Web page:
Moscow, Jun 5 (efe-epa).- Russian President Vladimir Putin on Friday ordered an investigation into the cause of an Arctic oil spill last week.
A fuel tank at a power plant near the city of Norilsk in Siberia collapsed on 29 May, leaking 20,000 tonnes of diesel oil into a river within the Arctic Circle.
Putin has demanded that Russian authorities bring the situation under control and investigate the cause of the incident after previously declaring a state of emergency over the disaster.
“I ask all the agencies that should be directly involved in this work, certainly the Ministry of Emergencies, to establish full special control over the situation,” he was quoted by Russian news agency TASS.
“Definitely, causes should be identified and damages should be assessed thoroughly and uncompromisingly, objectively.”
The president also ordered Russia’s environmental watchdog to check all storage facilities for oil products in the country.
“I ask Russia’s Federal Supervision Service for Natural Resources Management to analyze thoroughly the condition of similar facilities across the entire country and organize checks, if necessary, including involving emergencies ministry specialists and law enforcers,” he added.
Russia’s emergency minister Yevgeny Zinichev flew over the affected area on Thursday along with a commission created to respond to the ecological disaster.
It was the first incident of such a magnitude in the Arctic and is comparable to the Exxon Valdez tanker spill three decades ago off the coast of Alaska, according to Greenpeace.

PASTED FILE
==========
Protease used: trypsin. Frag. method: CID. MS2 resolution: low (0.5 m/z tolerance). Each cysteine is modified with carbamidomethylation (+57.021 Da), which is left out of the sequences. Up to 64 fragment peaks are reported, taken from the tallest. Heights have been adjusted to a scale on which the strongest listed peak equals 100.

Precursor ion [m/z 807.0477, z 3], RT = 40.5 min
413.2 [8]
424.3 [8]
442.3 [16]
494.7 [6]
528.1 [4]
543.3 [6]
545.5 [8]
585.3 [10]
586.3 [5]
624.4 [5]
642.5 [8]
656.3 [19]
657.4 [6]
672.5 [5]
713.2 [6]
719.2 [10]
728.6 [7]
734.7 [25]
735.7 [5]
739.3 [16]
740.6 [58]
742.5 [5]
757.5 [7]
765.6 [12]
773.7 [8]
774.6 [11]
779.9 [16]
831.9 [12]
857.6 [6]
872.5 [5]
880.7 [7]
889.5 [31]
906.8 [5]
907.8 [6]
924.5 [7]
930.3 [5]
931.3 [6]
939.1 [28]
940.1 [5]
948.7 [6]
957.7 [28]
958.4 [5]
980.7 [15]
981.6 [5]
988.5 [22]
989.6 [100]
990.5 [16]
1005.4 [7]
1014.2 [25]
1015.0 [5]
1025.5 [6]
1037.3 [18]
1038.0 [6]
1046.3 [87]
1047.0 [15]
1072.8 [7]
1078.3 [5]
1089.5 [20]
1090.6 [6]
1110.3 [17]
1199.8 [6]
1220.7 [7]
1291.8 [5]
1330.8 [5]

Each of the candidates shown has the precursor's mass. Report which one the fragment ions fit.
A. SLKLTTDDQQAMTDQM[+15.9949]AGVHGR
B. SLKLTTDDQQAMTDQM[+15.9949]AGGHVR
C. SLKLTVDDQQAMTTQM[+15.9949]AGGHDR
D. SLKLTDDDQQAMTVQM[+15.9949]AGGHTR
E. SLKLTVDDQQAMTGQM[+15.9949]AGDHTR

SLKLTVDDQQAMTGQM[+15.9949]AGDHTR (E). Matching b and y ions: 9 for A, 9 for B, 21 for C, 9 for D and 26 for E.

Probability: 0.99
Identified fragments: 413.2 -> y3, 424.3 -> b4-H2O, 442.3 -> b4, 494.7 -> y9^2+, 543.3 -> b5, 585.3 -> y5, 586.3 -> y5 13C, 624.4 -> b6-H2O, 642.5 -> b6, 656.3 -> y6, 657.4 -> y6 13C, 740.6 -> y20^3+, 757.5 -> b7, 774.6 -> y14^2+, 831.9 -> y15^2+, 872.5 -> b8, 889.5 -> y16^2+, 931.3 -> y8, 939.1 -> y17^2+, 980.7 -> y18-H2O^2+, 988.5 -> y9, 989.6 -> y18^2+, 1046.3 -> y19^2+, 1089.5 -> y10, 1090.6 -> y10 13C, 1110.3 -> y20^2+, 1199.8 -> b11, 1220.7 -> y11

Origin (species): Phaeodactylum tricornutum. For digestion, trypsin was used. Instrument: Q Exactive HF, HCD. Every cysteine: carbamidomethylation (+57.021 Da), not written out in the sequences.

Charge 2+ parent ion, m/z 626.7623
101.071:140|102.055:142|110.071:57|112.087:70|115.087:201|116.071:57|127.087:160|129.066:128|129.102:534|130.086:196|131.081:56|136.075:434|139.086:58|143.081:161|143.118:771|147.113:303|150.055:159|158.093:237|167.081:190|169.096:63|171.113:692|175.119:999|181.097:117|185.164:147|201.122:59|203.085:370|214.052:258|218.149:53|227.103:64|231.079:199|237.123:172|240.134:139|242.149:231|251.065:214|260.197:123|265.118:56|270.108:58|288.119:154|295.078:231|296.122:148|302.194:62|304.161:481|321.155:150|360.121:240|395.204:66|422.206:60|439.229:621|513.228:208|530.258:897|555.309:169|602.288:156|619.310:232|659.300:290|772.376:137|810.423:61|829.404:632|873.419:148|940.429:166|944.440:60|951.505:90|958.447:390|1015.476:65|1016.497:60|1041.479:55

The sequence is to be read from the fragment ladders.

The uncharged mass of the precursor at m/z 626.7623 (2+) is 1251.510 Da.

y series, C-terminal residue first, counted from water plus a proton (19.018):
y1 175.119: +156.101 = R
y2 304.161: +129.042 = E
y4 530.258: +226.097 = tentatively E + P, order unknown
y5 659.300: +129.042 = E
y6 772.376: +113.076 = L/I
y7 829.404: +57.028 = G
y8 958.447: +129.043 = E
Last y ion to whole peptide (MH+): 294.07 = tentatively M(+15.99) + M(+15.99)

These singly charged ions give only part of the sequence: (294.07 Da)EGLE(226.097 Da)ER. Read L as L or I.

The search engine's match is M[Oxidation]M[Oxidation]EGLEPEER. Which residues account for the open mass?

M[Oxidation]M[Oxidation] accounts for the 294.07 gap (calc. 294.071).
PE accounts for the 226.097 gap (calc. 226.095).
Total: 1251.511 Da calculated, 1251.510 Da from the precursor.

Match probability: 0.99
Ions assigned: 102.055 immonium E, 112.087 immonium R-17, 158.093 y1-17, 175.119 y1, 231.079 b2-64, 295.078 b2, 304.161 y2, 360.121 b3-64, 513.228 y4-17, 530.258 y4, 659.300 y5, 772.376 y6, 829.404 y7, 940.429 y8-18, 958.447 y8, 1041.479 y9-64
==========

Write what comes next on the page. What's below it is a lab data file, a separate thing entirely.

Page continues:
Russian deputy minister of natural resources and ecology Elena Panova said at a press conference on Thursday that the recovery of the environment in the area could take at least 10 years.
The cleanup has been complicated by the conditions in the area, she added.
Around 6,000 tons of diesel spilled onto the land and another 15,000 tons went to rivers, according to state watchdog for natural resources Rosprirodnadzor.
A deployment of 70 rescuers from various Russian regions has been dispatched to the scene, in addition to special equipment from the Russian oil companies, including pumps, machines to collect oil, excavators and floating containment barriers.
Drones and helicopters have been sent to monitor the disaster area from the air.
Nornikel, the company responsible for the spill, has also been involved in the cleanup operation and has said the bulk of the fuel can be collected from local rivers within 14 days if conditions are favorable.
A criminal case has been opened into the incident for negligence, land damage, violation of environmental protection standards at work and water pollution. EFE-EPA